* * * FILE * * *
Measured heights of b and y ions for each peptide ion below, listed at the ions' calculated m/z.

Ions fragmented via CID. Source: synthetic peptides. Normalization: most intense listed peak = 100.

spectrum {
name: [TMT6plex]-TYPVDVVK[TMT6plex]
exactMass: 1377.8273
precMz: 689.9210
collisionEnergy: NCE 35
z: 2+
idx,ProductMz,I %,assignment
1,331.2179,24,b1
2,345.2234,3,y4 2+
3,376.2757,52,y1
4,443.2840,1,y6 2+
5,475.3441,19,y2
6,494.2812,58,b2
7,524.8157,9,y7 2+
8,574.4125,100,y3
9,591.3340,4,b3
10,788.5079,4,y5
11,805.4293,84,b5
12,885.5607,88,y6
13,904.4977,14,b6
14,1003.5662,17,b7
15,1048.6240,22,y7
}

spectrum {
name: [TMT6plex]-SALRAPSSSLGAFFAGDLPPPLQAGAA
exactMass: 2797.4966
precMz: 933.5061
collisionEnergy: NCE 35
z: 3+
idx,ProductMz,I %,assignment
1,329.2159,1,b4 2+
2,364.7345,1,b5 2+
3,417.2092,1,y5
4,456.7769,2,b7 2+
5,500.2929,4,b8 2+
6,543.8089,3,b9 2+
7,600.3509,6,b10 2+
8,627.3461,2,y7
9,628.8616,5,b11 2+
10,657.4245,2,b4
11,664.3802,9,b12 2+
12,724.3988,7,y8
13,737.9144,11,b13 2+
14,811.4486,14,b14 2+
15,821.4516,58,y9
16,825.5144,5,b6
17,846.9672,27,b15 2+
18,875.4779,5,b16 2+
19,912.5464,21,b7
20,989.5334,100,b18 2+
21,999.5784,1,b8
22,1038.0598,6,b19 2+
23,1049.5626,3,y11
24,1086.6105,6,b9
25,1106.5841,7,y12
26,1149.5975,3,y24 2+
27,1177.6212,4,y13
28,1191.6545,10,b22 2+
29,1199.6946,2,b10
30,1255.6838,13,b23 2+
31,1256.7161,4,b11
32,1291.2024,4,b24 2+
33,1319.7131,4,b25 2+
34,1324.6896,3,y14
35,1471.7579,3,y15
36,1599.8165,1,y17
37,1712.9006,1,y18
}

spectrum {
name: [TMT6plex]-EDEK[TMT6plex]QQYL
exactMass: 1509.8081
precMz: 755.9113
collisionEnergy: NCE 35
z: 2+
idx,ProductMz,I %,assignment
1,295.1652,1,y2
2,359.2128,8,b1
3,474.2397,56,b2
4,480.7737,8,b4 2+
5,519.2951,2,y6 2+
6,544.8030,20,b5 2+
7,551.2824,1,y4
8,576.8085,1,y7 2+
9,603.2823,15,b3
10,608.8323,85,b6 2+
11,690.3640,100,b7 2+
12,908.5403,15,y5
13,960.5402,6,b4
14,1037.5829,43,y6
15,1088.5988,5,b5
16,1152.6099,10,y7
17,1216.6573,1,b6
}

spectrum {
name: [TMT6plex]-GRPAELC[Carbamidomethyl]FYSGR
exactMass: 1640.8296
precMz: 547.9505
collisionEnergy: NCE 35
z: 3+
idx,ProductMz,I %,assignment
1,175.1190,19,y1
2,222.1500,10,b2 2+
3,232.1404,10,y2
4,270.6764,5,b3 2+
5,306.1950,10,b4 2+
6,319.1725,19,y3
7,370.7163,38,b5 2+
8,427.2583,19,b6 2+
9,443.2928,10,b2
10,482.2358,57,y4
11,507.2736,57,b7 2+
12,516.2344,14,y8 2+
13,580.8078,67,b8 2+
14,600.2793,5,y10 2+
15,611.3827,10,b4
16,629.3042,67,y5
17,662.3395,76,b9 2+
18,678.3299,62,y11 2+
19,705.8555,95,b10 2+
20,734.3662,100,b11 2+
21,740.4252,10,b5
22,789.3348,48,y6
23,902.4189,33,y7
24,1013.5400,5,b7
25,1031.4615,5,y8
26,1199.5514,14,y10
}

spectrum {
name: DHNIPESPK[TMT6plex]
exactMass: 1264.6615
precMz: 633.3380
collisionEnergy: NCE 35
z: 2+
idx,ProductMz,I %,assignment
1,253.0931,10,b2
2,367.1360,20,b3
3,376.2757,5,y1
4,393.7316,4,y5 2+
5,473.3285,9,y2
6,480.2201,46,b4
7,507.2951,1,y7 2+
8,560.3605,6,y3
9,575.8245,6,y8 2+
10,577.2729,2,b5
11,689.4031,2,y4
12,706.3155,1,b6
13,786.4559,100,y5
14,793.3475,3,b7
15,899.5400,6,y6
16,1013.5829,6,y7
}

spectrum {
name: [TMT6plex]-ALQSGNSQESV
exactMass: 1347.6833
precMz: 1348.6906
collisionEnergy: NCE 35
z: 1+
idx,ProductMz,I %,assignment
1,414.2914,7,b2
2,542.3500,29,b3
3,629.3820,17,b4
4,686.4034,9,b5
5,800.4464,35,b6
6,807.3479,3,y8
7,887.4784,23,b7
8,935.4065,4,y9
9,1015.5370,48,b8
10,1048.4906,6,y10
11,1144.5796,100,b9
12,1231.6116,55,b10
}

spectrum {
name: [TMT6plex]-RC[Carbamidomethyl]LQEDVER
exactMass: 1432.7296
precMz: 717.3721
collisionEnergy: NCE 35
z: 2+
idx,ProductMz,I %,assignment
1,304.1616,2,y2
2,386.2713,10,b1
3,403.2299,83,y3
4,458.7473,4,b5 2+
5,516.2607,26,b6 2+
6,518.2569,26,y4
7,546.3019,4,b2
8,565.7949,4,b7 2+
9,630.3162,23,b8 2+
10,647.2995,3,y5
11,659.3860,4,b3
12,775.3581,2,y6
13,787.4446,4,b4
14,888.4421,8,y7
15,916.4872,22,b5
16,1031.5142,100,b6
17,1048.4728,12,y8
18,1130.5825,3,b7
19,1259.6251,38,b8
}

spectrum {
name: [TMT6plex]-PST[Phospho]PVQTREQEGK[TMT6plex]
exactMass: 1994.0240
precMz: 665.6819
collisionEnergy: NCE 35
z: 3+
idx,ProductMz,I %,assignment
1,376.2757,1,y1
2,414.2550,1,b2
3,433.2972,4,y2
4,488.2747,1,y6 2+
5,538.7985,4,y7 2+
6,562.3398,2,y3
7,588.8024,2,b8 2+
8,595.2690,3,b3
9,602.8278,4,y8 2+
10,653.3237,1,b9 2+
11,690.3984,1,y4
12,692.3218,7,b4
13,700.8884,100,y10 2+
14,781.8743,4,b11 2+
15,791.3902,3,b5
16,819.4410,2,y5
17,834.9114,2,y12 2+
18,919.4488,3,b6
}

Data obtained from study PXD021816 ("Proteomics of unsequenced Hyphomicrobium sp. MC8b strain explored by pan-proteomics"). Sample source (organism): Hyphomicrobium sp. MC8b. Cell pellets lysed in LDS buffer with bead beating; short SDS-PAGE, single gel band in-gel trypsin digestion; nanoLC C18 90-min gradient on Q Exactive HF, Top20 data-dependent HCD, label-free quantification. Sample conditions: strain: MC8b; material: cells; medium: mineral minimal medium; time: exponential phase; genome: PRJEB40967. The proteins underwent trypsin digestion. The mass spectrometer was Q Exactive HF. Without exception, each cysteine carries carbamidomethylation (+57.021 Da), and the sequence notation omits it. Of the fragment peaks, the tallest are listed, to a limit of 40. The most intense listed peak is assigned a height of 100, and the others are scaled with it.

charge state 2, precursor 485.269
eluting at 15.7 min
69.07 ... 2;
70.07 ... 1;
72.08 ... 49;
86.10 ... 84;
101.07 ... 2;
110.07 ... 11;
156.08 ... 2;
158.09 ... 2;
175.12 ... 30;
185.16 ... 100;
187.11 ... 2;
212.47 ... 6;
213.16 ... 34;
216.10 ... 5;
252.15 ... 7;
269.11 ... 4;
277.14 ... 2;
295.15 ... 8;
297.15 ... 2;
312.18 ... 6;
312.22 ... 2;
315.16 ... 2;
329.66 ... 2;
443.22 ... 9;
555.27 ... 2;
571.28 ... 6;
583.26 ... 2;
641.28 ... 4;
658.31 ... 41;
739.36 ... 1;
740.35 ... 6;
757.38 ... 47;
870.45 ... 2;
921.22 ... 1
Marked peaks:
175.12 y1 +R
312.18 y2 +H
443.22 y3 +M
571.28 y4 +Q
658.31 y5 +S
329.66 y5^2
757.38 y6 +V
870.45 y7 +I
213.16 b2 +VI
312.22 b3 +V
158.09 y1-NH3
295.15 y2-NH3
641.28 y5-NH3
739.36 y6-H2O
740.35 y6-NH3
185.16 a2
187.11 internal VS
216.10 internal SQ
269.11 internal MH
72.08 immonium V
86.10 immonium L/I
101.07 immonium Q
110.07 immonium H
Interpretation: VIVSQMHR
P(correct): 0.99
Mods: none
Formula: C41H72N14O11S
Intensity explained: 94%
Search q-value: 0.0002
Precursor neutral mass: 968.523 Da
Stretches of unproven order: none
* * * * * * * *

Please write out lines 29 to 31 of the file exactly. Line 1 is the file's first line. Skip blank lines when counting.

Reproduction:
precMz: 933.5061
collisionEnergy: NCE 35
z: 3+